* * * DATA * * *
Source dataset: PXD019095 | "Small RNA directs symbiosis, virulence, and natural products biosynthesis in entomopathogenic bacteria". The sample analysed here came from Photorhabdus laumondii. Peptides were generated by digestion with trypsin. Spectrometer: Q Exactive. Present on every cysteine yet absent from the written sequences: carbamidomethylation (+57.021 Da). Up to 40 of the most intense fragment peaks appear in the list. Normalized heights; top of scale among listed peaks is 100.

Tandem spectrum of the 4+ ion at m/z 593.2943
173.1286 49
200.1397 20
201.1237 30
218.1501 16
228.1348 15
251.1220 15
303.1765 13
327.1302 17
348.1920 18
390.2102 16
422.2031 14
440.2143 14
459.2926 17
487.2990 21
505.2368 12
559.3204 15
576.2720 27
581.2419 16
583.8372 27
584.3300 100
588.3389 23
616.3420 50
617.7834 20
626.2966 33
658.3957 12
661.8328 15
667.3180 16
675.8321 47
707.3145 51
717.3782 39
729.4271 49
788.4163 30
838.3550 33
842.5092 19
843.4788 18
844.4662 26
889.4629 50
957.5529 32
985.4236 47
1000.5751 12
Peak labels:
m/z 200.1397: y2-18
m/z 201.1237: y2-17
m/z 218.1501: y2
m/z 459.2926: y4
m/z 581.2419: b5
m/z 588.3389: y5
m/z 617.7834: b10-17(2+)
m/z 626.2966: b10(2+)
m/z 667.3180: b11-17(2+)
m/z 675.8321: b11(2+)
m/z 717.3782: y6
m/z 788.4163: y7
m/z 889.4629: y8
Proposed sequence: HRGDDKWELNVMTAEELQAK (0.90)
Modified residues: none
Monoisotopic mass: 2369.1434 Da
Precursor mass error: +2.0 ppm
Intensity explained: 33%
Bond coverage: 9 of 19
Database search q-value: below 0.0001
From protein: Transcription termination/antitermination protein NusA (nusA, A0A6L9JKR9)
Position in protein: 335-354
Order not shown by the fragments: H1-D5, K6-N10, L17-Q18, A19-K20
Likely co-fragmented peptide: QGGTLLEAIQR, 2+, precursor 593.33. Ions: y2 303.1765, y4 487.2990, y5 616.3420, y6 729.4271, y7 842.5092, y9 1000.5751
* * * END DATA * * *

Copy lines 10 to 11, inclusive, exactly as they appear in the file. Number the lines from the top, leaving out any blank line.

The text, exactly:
327.1302 17
348.1920 18